Interestingly, the comments about the car grow more positive as the thread continues. One sums things up this way: "Given what Hyundai has done in the last 5 years, I wouldn't bet against them. They might not be BMW or Mercedes, but Lexus should be worried." Another says, "This seems more Lexus LS than VW Phaeton" -- perhaps the highest praise Hyundai could ask for.

In the end, as one notes, "The mere fact that there are this many comments ... proves that the Equus is already causing a stir."

 And that's the word on the street. - Mark Holthoff, Edmunds.com manager, Customer Support

Hyundai pricing graph - 509.JPGPhotos by Hyundai

1 - The 2011 Hyundai Equus goes on sale in the fall, starting at $55,700.

2 - Comparisons on the interiors of the 2011 Hyundai Equus and the Lexus LS are mixed.

3 - The sharpest criticism of the 2011 Hyundai Equus is for its face. 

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pushrod says: 4:52 AM, 05.25.10

Didn't Toyota have similar issues when the first Lexus models came out? Sure, they weren't badged as Toyotas, but I do seem to recall hearing people say "that much for a Toyota?" at car shows. The comments I recall reading and hearing were similar: complaints about the appearance (attempting to look like a Mercedes, or just plain boring), power (not enough) or simply "Mercedes/BMW/etc have nothing to worry about".

That being said, at least Toyota built a separate brand for the upscale cars (at least in N. America), and didn't try to piggyback it on the Toyota brand directly. You didn't see the LS400 sitting next to a Corolla in the showroom (although the ES sure felt like a Camry with fancier seats). This is where Hyundai's challenge could be, similar to the VW Phaeton comment: would you really buy a $55k+ car with the same logo as a $15k car?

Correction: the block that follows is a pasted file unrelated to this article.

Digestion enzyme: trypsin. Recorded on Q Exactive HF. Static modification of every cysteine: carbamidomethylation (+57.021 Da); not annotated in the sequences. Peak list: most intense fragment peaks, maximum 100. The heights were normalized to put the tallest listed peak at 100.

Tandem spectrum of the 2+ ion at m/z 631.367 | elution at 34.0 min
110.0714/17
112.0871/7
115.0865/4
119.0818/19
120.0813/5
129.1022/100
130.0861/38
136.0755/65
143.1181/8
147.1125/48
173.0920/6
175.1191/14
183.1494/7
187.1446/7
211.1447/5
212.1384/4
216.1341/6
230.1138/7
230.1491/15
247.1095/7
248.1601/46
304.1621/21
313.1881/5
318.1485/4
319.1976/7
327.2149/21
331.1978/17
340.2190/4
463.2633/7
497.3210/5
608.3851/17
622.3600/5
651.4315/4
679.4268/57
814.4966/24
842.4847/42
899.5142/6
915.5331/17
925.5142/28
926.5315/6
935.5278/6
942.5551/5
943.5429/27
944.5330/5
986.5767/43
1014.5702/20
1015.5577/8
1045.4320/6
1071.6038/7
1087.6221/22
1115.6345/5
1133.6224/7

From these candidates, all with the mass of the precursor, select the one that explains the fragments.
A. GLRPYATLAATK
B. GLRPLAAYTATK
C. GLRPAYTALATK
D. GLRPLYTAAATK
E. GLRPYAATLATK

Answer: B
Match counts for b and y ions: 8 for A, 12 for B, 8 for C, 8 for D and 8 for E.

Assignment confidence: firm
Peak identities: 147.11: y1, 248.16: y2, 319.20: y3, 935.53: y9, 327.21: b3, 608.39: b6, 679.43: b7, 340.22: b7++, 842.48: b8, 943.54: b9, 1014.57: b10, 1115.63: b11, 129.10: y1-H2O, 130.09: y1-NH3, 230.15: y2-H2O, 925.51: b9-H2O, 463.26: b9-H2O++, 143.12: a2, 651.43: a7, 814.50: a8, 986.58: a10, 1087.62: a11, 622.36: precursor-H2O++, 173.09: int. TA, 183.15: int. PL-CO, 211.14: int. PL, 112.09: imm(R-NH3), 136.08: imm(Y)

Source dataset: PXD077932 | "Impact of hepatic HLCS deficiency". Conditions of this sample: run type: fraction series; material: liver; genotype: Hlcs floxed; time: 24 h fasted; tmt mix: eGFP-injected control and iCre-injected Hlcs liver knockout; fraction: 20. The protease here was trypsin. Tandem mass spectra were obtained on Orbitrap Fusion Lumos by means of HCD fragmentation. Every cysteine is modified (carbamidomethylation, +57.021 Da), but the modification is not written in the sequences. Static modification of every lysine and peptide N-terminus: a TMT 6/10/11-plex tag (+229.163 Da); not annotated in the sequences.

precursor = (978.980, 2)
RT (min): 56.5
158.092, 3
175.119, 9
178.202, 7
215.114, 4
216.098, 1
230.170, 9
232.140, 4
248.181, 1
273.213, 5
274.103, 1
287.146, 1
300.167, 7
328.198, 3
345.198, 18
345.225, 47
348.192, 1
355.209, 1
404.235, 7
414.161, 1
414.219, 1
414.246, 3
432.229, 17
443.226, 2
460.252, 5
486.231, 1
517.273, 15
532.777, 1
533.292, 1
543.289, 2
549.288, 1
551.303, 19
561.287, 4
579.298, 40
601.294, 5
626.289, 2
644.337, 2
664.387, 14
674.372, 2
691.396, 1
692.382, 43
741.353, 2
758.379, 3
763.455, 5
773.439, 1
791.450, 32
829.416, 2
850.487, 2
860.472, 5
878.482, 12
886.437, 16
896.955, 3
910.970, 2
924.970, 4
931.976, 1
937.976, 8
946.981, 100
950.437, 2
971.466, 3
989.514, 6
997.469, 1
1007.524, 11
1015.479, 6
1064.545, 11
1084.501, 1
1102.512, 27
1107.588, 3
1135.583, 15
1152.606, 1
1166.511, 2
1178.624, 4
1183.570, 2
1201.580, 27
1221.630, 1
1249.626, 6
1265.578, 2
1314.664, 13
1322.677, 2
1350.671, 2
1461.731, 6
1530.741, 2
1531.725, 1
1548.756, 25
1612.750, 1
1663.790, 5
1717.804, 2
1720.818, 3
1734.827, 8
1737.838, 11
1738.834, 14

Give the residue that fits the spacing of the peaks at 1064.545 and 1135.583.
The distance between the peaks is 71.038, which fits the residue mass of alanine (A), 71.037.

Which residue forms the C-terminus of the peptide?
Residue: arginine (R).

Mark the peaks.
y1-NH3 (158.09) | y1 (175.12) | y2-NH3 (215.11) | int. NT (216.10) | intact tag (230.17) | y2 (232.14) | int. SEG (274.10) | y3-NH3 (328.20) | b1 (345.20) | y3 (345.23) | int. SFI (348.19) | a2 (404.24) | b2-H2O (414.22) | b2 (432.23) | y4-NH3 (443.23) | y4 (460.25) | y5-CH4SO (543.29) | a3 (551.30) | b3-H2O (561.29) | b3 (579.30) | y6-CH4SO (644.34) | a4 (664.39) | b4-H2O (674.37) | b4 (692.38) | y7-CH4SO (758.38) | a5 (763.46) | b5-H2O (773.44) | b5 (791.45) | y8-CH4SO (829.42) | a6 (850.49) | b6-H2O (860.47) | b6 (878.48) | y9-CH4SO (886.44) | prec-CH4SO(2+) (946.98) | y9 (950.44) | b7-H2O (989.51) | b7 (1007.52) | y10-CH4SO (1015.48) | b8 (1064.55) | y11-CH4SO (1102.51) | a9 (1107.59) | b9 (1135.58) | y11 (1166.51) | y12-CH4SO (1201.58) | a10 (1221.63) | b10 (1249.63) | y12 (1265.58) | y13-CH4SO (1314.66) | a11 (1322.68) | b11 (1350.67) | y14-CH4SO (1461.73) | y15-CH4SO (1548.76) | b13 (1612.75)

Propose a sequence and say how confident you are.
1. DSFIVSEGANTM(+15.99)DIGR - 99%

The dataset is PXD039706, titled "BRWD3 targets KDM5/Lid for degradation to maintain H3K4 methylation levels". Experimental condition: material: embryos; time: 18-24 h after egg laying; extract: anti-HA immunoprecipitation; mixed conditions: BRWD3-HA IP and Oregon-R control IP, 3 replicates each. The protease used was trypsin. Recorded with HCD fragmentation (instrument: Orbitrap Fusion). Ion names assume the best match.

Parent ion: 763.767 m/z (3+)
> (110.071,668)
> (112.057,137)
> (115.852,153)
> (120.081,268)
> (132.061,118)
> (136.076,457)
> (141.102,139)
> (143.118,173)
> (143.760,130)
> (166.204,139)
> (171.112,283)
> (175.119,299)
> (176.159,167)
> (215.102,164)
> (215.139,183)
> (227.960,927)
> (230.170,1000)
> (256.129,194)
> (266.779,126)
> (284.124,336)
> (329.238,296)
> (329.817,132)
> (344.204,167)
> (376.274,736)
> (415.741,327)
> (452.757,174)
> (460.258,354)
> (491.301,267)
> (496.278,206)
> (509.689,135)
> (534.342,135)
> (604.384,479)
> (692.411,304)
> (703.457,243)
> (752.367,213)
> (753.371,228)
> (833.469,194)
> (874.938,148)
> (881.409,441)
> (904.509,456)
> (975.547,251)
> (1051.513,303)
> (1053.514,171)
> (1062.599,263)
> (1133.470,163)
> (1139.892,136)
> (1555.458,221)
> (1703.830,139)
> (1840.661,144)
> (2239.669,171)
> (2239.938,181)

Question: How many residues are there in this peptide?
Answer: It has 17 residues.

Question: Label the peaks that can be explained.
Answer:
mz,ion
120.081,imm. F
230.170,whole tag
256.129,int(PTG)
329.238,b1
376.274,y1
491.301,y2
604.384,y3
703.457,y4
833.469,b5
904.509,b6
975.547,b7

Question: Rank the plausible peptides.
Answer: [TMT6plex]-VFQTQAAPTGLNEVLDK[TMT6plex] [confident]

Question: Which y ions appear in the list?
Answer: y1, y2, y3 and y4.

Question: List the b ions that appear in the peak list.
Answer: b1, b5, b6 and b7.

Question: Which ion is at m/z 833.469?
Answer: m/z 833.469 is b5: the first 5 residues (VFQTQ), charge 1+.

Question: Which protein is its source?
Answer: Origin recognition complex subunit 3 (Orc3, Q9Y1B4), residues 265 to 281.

1487 says: 1:05 PM, 05.25.10

what the media continues to ignore is that the Genesis is NOT selling. Edmunds, nor anyone else has talked about Genesis sales. The car got rave reviews (both versions) and its not selling. They aren't even moving 3k units a month including the coupe. That isn't impressive at all, especially when you consider the coupe is very affordable.

The Equus is a nice car and offers impressive features but the success (or lack of) of the Genesis suggests that its not going to do well. People want to pay under $25k for a Hyundai product. The Veracruz has been a flop too- not that the media ever talks about that vehicle. Hyundai is doing well but that success is due to its mainstream, affordable products like Sonata and Elantra.

bc1960 says: 3:48 PM, 05.25.10

It is true that I have seen some unsold 2009 Genesis sedans still on dealer lots, mostly V8s. Which suggests that maybe the V6s are more attractive from a price/performance point of view, which I think most reviews concluded. Also, if 2009 models are unsold when 2010 model clearance is underway, it's time to bite the bullet and drop the price already--waiting for a rich moron who's willing to overpay for something which will have a full 2 years of depreciation in a few months is a crap shoot I wouldn't undertake.

As for Lexus, when they started out they were selling a near-S-class sized car with a V8 for less than a V6 E-class, which, combined with Toyota's reputation and existing customer base, was quite an attractant. Hyundai's improvement is still a story in progress, and a sizeable portion of their customer base is lower-tier. Plus they are entering the heart of the luxury market with a car that may be a value proposition but isn't exactly low-priced. And I agree that the styling is not as elegant and international as the Genesis sedan; it's distinctly Asian and not in the best way. If I had to guess, they will attract older customers who used to buy de Villes and Lucernes but don't like "Government Motors" and their more stylish new vehicles. And equally old customers who will miss the Town Car and Grand Marquis, if they can afford an Equus.